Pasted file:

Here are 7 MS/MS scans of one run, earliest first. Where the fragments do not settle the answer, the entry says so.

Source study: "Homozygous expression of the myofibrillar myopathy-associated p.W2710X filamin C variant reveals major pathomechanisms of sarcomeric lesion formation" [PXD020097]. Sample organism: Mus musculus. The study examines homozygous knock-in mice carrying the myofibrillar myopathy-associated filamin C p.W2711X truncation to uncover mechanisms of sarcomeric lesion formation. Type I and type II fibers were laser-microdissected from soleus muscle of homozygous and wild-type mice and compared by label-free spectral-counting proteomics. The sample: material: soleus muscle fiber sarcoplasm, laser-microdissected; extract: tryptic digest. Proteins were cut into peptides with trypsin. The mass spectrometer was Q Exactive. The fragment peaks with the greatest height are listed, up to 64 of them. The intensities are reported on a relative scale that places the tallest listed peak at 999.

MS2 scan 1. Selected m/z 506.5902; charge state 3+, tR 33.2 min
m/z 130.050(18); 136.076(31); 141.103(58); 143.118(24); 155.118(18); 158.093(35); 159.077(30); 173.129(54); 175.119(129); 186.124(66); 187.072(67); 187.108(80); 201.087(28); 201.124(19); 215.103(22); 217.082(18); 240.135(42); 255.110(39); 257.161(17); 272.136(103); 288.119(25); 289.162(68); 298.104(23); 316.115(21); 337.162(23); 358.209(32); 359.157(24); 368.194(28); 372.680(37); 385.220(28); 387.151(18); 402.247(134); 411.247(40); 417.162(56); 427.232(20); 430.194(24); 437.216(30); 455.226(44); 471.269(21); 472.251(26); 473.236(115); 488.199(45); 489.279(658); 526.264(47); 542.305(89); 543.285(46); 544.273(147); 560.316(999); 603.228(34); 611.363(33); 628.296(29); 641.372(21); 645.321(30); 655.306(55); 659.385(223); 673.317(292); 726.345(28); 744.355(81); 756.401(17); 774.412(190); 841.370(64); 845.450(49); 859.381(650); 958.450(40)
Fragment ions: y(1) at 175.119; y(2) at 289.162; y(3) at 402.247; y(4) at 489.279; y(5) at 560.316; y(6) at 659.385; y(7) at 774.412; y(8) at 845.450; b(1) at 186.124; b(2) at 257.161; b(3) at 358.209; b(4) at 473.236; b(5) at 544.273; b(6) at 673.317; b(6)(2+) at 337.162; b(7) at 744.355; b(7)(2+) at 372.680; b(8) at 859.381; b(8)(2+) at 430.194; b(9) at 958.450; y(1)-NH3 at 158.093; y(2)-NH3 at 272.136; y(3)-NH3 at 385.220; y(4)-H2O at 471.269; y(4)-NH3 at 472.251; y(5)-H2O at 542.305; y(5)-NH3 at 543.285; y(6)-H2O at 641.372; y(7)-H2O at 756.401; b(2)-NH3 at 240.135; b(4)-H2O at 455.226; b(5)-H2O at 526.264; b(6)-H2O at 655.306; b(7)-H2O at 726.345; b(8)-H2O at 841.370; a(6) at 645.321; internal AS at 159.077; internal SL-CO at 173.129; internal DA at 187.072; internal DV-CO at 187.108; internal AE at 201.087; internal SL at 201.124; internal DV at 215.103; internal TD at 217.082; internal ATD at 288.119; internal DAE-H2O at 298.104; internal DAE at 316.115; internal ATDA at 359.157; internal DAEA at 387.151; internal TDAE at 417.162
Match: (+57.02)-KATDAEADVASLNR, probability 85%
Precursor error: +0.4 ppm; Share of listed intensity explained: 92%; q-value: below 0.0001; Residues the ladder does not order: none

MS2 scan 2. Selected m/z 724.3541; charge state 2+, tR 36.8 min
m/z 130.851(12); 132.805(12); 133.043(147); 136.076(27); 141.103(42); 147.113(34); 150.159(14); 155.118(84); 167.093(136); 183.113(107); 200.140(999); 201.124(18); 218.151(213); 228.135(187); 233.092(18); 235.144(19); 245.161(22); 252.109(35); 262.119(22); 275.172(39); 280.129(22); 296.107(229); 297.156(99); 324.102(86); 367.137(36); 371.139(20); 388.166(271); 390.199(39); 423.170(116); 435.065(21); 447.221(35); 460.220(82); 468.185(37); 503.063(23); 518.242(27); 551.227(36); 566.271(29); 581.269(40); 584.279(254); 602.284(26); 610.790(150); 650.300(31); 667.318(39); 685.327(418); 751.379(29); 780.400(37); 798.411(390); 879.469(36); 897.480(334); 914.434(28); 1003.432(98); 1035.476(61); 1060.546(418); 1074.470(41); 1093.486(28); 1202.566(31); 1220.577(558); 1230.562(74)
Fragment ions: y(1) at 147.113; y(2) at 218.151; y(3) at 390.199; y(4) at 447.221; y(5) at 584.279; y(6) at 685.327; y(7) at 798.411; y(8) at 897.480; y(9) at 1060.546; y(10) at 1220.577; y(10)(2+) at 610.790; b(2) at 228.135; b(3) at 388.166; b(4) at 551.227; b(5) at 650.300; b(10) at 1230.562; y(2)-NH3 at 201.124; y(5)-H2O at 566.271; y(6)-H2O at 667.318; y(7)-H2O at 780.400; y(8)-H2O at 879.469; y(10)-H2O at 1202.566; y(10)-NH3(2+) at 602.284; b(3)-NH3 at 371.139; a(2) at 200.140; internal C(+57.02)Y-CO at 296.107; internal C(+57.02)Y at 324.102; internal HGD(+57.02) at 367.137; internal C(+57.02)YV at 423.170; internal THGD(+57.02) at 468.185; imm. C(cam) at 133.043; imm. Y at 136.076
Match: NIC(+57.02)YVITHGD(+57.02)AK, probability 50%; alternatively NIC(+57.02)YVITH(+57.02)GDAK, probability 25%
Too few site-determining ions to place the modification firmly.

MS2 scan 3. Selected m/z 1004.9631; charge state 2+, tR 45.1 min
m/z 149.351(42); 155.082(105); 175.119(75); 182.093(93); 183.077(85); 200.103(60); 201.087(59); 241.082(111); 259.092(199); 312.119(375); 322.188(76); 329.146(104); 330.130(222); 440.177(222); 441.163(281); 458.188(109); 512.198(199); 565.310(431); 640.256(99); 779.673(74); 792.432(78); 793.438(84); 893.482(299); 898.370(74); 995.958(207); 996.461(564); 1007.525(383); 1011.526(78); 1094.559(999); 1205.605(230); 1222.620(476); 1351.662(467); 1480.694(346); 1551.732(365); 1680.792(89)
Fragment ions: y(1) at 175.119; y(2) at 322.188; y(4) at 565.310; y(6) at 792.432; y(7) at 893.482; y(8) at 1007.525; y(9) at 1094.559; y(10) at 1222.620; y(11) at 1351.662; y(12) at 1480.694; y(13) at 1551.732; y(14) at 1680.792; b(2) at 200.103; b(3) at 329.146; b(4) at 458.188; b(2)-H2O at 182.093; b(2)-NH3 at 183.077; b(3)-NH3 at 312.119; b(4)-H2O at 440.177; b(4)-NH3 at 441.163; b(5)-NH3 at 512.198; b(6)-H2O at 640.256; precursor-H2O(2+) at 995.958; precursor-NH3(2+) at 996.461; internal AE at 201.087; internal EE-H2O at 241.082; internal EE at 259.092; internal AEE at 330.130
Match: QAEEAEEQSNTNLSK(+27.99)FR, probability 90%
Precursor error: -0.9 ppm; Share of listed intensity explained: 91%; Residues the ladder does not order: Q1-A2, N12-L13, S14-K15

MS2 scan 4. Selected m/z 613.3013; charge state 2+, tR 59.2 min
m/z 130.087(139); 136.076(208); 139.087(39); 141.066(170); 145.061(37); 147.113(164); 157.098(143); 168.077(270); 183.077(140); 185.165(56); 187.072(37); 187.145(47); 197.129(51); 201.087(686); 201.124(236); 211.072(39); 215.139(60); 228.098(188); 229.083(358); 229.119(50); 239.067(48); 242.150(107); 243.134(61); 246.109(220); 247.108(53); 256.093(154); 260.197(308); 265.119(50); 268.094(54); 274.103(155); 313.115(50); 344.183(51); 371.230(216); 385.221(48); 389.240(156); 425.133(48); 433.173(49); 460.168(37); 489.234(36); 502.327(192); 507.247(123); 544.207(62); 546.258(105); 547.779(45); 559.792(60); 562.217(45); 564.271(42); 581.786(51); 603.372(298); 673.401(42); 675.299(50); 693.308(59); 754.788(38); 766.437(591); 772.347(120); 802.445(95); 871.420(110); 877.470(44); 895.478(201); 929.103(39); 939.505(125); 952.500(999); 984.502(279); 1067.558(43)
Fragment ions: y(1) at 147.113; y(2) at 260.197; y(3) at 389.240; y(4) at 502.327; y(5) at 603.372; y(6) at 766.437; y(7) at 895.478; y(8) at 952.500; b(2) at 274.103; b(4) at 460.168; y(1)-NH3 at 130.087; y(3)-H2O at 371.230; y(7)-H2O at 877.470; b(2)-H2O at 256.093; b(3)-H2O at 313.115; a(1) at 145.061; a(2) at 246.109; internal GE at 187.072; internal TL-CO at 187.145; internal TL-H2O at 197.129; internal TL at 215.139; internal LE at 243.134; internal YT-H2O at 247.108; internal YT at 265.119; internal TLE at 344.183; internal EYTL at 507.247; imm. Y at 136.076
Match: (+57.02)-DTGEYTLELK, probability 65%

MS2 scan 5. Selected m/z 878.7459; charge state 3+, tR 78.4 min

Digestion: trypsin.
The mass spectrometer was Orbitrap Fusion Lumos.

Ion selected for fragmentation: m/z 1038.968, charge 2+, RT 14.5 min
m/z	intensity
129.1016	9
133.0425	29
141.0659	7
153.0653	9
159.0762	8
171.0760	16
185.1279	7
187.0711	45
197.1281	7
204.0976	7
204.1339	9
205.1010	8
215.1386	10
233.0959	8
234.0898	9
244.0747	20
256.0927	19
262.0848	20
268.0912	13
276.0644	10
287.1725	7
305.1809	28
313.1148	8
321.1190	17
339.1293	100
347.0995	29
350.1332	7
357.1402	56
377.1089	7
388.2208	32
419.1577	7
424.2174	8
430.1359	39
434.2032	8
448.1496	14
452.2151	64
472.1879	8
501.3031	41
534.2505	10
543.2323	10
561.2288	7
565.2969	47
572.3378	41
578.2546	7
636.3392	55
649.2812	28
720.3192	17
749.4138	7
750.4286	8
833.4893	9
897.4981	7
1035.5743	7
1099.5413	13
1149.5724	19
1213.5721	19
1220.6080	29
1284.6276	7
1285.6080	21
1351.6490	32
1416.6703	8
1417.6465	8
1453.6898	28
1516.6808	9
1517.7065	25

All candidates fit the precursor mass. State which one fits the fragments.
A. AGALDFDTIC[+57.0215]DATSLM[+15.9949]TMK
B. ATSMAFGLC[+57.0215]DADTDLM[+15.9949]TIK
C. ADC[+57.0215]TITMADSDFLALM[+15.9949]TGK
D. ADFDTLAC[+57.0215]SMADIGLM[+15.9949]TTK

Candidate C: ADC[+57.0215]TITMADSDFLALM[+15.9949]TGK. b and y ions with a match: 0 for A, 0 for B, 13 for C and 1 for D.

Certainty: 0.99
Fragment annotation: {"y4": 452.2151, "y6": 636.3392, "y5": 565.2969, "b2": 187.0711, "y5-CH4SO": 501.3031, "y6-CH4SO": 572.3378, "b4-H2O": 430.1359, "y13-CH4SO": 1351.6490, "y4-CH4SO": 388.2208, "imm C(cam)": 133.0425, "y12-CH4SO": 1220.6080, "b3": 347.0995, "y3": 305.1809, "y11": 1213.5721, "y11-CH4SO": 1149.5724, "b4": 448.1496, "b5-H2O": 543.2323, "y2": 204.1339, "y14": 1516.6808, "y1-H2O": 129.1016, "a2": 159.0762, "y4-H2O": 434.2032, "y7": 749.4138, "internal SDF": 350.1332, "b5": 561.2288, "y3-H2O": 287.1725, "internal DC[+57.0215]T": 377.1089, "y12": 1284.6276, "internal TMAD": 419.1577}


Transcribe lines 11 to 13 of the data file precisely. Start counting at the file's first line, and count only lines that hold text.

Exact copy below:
Match: NIC(+57.02)YVITHGD(+57.02)AK, probability 50%; alternatively NIC(+57.02)YVITH(+57.02)GDAK, probability 25%
Too few site-determining ions to place the modification firmly.

MS2 scan 3. Selected m/z 1004.9631; charge state 2+, tR 45.1 min